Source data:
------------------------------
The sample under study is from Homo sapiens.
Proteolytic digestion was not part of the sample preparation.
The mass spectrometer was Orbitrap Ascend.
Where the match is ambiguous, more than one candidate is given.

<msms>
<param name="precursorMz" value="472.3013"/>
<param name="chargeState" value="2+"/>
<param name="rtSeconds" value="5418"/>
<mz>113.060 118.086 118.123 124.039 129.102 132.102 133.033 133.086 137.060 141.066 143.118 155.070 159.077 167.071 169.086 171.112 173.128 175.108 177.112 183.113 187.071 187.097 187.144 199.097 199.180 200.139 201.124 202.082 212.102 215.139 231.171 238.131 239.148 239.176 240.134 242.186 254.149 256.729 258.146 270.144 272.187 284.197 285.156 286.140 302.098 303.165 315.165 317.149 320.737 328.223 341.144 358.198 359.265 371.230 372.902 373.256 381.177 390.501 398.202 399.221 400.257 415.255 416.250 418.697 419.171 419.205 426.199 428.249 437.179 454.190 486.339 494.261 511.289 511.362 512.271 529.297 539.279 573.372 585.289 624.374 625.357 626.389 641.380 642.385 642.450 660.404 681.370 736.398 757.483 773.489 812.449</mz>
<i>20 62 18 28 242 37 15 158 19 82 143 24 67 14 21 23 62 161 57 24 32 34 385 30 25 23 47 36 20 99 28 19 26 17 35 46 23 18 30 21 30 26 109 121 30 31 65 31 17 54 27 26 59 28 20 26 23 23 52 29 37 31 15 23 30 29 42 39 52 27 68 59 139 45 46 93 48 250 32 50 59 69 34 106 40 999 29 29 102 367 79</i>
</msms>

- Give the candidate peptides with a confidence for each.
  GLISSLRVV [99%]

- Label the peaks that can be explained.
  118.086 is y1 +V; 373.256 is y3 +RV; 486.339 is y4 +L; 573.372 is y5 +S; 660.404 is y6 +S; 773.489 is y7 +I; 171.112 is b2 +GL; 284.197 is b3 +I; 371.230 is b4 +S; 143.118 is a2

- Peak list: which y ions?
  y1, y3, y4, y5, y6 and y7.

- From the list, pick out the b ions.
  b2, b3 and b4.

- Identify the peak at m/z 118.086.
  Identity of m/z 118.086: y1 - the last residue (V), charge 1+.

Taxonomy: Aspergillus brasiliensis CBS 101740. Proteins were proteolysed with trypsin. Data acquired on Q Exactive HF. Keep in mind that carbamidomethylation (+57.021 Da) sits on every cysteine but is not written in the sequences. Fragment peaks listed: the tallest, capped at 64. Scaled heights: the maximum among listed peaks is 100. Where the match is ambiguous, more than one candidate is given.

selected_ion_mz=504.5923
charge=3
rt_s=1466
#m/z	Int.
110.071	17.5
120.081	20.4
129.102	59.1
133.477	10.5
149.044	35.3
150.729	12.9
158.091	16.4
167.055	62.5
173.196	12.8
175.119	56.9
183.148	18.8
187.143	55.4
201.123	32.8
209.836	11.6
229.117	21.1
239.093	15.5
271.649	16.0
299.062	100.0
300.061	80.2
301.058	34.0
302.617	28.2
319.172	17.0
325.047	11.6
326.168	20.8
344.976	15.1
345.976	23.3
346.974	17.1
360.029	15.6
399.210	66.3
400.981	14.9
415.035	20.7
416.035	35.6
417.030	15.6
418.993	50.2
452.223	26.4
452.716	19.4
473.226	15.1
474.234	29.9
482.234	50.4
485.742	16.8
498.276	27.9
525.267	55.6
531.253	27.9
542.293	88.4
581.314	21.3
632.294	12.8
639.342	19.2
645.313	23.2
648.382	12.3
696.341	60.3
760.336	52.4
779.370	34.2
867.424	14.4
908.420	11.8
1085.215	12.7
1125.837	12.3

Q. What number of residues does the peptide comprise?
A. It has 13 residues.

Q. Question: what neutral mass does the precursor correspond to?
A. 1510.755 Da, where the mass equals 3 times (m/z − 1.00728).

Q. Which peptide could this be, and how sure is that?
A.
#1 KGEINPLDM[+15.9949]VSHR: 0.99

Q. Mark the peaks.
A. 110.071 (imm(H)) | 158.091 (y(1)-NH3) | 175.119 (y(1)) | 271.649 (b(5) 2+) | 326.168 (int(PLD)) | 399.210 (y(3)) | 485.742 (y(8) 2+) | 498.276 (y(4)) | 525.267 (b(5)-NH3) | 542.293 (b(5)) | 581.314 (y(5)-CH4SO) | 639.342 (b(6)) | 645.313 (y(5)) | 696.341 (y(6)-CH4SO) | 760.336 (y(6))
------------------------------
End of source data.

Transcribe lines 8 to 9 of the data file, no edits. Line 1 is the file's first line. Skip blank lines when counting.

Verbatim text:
<param name="rtSeconds" value="5418"/>
<mz>113.060 118.086 118.123 124.039 129.102 132.102 133.033 133.086 137.060 141.066 143.118 155.070 159.077 167.071 169.086 171.112 173.128 175.108 177.112 183.113 187.071 187.097 187.144 199.097 199.180 200.139 201.124 202.082 212.102 215.139 231.171 238.131 239.148 239.176 240.134 242.186 254.149 256.729 258.146 270.144 272.187 284.197 285.156 286.140 302.098 303.165 315.165 317.149 320.737 328.223 341.144 358.198 359.265 371.230 372.902 373.256 381.177 390.501 398.202 399.221 400.257 415.255 416.250 418.697 419.171 419.205 426.199 428.249 437.179 454.190 486.339 494.261 511.289 511.362 512.271 529.297 539.279 573.372 585.289 624.374 625.357 626.389 641.380 642.385 642.450 660.404 681.370 736.398 757.483 773.489 812.449</mz>